Dense cities have great potential for limiting the use of motor vehicles (and the associated use of fossil fuels, the generation of air pollution and GHGs). This might sound contradictory, as most large cities have problems with congestion and motor-vehicle-generated air pollution but these are problems that can be addressed. As air pollution levels in wealthy cities came down and as commuting times, costs and inconveniences increased for those living in the suburbs or beyond, so the advantages of living in more dense cities became apparent. Dense cities allow many more journeys to be made by walking or bicycling, and they make a greater use of public transport and a high-quality service more feasible. Many prosperous European cities, with among the world’s highest quality of life, have one-fifth of the gasoline use per person of the USA’s less compact, more car-dependent cities [45]. Most European cities have high-density centres where walking and bicycling are preferred by much of the population, especially where good provision is made for pedestrians and bicyclists (including public transport that can accommodate bicycles). Many European cities also have high-quality public transport that keeps down private automobile ownership and use, and many cities here and in other regions have invested in improving public transport, including greater use of bus-based rapid transit (that is much cheaper and easier to install than light rail or metros). In dense cities where there is good provision for walking, bicycling and public transport, automobile ownership and use can be low, even in prosperous cities and among prosperous households. Singapore has one-fifth of the automobile ownership per person of most cities in other high-income nations, yet also a higher income per person [46]. Among the limited number of cities for which there are data on GHG emissions by sector, the percentage generated by transport varies from 11 to 59 per cent [47]. It is generally the higher density cities that have the lower proportions; the North American cities have among the highest levels of transport energy per person, the highest GHG emissions per person and the lowest densities. However, some of the differences in the contribution of transport may be related to other factors that include the extent to which space heating is needed, the role of industry in the city’s economy, the extent to which air conditioning is used and the carbon intensity of electricity production. Some of the differences may also be the result of differences in methods in undertaking emission inventories and their assignment to different sectors.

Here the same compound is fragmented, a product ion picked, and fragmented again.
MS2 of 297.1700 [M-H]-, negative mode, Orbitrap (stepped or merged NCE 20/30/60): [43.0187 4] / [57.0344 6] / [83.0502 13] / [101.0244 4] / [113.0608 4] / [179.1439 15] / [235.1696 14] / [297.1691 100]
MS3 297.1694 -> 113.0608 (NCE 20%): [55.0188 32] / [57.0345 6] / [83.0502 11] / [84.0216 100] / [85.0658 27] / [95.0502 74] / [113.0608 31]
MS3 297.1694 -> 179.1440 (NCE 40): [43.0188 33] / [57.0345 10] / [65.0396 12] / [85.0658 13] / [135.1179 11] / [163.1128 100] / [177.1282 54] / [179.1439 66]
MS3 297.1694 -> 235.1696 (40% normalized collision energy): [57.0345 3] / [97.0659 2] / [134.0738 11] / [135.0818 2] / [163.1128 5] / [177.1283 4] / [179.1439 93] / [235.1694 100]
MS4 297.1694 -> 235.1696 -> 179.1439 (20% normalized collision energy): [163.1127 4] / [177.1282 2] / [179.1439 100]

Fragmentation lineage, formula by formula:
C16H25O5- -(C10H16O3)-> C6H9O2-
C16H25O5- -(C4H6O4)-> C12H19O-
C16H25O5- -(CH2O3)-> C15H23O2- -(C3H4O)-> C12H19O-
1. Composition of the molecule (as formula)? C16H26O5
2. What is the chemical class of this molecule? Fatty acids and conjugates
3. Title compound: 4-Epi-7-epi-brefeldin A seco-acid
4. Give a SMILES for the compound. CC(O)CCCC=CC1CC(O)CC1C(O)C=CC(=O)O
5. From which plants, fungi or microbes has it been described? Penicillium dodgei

Meanwhile, in some cities in low- and middle-income nations, the disadvantages of high density have lessened as strategies to improve housing and living conditions in high-density low-quality tenements and informal settlements (often termed ‘slum’ or ‘squatter’ upgrading) have transformed the quality of housing and living conditions there, while retaining the advantages of high-density residential areas. For instance, in Thailand, many high-density informal settlements with poor quality housing and a lack of basic infrastructure and services have been transformed without expelling the low-income population and without reducing the density. This has been supported by the central government’s Community Organizations Development Institute (CODI) that channels infrastructure subsidies and housing loans direct to savings groups formed by low-income inhabitants in informal settlements. It is these savings groups who plan and manage the improvements to their housing or develop new housing on the same site. They also negotiate with the landowner to sort out legal tenure and work with local governments or utilities to improve infrastructure and services. From 2003 to early 2008, within the Baan Mankong (secure housing) programme, CODI approved 512 projects in over 200 urban centres covering 53 976 households and it plans a considerable expansion in the programme within the next few years. In terms of density, many of the upgraded settlements had 150–300 units per hectare, achieved with two or three storey terraces [48].